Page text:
North Carolina Crab Cakes from Granny of Maryland
My Granny grew up on the eastern shore of Maryland and made the best crab cakes ever. She gave me the recipe, but it did not taste the same, so I volunteered to help here make them, so I could figure out exactly how to get them right.
First I'd say to get good crab meat - easier in season. I get either local blue crab from our coast or Phillips in the can. They had a black can with red label, but Harris Teeter scaled down to 1/2 lb sizes which are plastic. In any case, they are a local east coast product.
Some of these special or discount crab at lower prices have a strange smell and flavor. Don't save a buck in this case.
How to Make Crab Cakes
Get 2 slices of bread and take off the crusts. Then tear the two crustless pieces of bread into small pieces like the size of your pinkie or ring finger.
Add milk for moisture. It depends on the bread, but I use around 1 tablespoon for the two broken up slices in a medium bowl.
Lightly toss the bread and milk.
Get a small bowl and beat up an egg. It does not need to be beaten to death - just mixed up even.
Add the beaten egg, 2 tablespoons of mayonnaise, 2 teaspoons of mustard (we use spicy but yellow hot dog mustard is fine), 2 teaspoons of Old Bay seasoning, and 1 teaspoon of baking powder. For some reason the baking powder makes a big difference.
Toss the above mixture. Do not stir. Just lift and turn until fairly even.
Add 1 pound of crab - any type of Phillips or local canned. Again toss but do not stir. Remember this is a fragile mixture. You do no want to pulverize the crab chunks.
Sprinkle around a teaspoon of hot sauce like Texas Pete or Chalula and toss again. If you like the crab cakes spicier, add another teaspoon of Old Bay but go easy on it.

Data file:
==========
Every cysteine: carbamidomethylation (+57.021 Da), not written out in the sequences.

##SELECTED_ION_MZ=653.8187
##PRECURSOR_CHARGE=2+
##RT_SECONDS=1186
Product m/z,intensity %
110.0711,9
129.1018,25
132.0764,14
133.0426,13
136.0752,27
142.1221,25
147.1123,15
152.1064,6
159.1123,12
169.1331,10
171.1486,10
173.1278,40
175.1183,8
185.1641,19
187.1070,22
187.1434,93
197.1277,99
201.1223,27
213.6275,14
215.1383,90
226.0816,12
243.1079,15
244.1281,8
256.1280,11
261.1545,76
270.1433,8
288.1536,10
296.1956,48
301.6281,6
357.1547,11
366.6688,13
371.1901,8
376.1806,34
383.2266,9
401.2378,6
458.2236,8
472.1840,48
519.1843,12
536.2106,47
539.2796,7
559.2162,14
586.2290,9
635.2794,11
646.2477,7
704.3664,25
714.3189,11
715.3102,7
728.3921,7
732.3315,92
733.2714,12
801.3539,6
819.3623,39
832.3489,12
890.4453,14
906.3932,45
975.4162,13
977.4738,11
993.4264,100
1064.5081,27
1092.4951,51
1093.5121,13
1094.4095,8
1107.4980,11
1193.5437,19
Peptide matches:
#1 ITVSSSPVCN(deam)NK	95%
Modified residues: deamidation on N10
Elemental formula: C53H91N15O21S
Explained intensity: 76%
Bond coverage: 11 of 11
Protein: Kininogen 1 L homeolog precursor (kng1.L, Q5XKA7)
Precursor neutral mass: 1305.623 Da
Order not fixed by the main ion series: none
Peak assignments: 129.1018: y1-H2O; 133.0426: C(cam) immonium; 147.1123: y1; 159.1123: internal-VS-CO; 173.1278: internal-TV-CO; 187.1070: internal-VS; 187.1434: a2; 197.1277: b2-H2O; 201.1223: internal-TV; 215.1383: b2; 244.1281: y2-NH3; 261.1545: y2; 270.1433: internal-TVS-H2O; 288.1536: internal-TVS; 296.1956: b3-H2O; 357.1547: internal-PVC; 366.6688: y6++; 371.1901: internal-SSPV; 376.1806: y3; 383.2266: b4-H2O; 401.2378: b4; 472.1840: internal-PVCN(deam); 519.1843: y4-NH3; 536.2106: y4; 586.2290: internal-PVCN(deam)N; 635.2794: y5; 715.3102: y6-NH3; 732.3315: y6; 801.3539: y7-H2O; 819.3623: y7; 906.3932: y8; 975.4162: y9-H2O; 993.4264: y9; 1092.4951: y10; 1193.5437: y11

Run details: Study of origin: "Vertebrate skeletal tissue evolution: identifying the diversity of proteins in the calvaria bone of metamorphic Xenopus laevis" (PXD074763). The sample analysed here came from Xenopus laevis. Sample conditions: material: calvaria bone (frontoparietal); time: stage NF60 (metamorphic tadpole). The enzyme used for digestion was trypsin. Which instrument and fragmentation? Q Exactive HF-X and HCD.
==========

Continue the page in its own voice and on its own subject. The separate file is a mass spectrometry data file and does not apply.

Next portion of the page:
Refrigerate the crab cake mixture for 20 minutes of so. It holds together much better than at room temperature.
The tricky part is the balls or cakes. I make mine about the size of a checker or little larger. I get a hand full and lightly press out extra moisture and place each one in oil at around 325 degrees F. They should sizzle. If they splatter, turn the heat down a tad.
Don't play with the crab cakes, or they will fall apart. You need the bottom to set up and be browned before you turn. You can take a knife and gently lift an edge to double check. Once set they turn great and then it's just a couple of minutes until the under side is then browned and ready too.
I put paper towels on a plate to drain the crab cakes. I have a larger electric skillet that will hold one pound, but I've used a 12 inch cast iron pan and done them in two batches. Either way is fine.
Crab Cakes Draining on Paper Towels
On the oil, go about 1/4 inch up to 1/2 inch and 325 F (up to 350 F). This is not deep fry (though you can do that). Mine are a pan fry and flipped and then drained.
The time I would estimate at maybe 6 to 8 minutes on the first side and then around 2 to 3 minutes on the flipped side. It does depend on the pan and heat though.
We serve our crab cakes straight up on the plate with Texas Pete cocktail sauce which is the best ever. I've tried a ton over the years and don't even bother now. Texas Pete nailed cocktail sauce.
You can also make the crab cakes larger and serve them on a bun like a hamburger if you like. Then you dress them with tomatoes, lettuce etc.
Crab cakes really are easy to make. You just have to handle them with care and don't get over anxious in turning them.
This is one of our all time favorite meals here.
Eli & College Friends Over for Crab Cakes